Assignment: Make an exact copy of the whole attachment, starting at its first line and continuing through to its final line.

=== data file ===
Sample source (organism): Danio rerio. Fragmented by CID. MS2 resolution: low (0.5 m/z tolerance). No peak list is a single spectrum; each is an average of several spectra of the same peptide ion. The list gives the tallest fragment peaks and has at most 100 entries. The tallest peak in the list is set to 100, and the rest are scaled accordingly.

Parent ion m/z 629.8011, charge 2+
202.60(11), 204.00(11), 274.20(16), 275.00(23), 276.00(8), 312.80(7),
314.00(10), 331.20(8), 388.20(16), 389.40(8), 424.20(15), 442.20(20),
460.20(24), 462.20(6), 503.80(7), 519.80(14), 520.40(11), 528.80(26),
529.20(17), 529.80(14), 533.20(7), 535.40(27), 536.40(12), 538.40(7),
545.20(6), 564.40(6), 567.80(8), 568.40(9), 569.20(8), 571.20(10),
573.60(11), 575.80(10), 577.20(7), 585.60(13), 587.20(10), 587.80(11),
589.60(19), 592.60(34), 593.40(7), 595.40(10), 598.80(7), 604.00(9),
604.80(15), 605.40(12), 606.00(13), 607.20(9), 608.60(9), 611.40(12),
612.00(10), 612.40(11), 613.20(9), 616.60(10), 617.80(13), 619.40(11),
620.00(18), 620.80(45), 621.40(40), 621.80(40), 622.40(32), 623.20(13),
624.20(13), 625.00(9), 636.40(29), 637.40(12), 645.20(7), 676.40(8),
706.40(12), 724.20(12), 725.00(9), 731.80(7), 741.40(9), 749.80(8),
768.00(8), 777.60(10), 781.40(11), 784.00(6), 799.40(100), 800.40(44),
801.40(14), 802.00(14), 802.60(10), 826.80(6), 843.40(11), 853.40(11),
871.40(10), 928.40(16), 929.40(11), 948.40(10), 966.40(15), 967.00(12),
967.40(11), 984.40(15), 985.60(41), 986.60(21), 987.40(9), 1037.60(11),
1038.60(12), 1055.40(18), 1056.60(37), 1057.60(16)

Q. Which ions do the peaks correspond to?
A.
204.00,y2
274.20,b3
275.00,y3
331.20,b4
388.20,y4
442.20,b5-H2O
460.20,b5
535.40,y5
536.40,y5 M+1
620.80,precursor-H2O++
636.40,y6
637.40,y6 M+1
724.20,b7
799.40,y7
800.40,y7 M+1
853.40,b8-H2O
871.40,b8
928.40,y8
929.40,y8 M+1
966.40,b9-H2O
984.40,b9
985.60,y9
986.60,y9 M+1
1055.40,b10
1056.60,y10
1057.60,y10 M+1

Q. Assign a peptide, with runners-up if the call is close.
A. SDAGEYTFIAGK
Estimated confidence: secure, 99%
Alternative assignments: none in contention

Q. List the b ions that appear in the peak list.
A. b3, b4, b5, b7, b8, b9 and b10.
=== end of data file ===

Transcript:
Sample source (organism): Danio rerio. Fragmented by CID. MS2 resolution: low (0.5 m/z tolerance). No peak list is a single spectrum; each is an average of several spectra of the same peptide ion. The list gives the tallest fragment peaks and has at most 100 entries. The tallest peak in the list is set to 100, and the rest are scaled accordingly.

Parent ion m/z 629.8011, charge 2+
202.60(11), 204.00(11), 274.20(16), 275.00(23), 276.00(8), 312.80(7),
314.00(10), 331.20(8), 388.20(16), 389.40(8), 424.20(15), 442.20(20),
460.20(24), 462.20(6), 503.80(7), 519.80(14), 520.40(11), 528.80(26),
529.20(17), 529.80(14), 533.20(7), 535.40(27), 536.40(12), 538.40(7),
545.20(6), 564.40(6), 567.80(8), 568.40(9), 569.20(8), 571.20(10),
573.60(11), 575.80(10), 577.20(7), 585.60(13), 587.20(10), 587.80(11),
589.60(19), 592.60(34), 593.40(7), 595.40(10), 598.80(7), 604.00(9),
604.80(15), 605.40(12), 606.00(13), 607.20(9), 608.60(9), 611.40(12),
612.00(10), 612.40(11), 613.20(9), 616.60(10), 617.80(13), 619.40(11),
620.00(18), 620.80(45), 621.40(40), 621.80(40), 622.40(32), 623.20(13),
624.20(13), 625.00(9), 636.40(29), 637.40(12), 645.20(7), 676.40(8),
706.40(12), 724.20(12), 725.00(9), 731.80(7), 741.40(9), 749.80(8),
768.00(8), 777.60(10), 781.40(11), 784.00(6), 799.40(100), 800.40(44),
801.40(14), 802.00(14), 802.60(10), 826.80(6), 843.40(11), 853.40(11),
871.40(10), 928.40(16), 929.40(11), 948.40(10), 966.40(15), 967.00(12),
967.40(11), 984.40(15), 985.60(41), 986.60(21), 987.40(9), 1037.60(11),
1038.60(12), 1055.40(18), 1056.60(37), 1057.60(16)

Q. Which ions do the peaks correspond to?
A.
204.00,y2
274.20,b3
275.00,y3
331.20,b4
388.20,y4
442.20,b5-H2O
460.20,b5
535.40,y5
536.40,y5 M+1
620.80,precursor-H2O++
636.40,y6
637.40,y6 M+1
724.20,b7
799.40,y7
800.40,y7 M+1
853.40,b8-H2O
871.40,b8
928.40,y8
929.40,y8 M+1
966.40,b9-H2O
984.40,b9
985.60,y9
986.60,y9 M+1
1055.40,b10
1056.60,y10
1057.60,y10 M+1

Q. Assign a peptide, with runners-up if the call is close.
A. SDAGEYTFIAGK
Estimated confidence: secure, 99%
Alternative assignments: none in contention

Q. List the b ions that appear in the peak list.
A. b3, b4, b5, b7, b8, b9 and b10.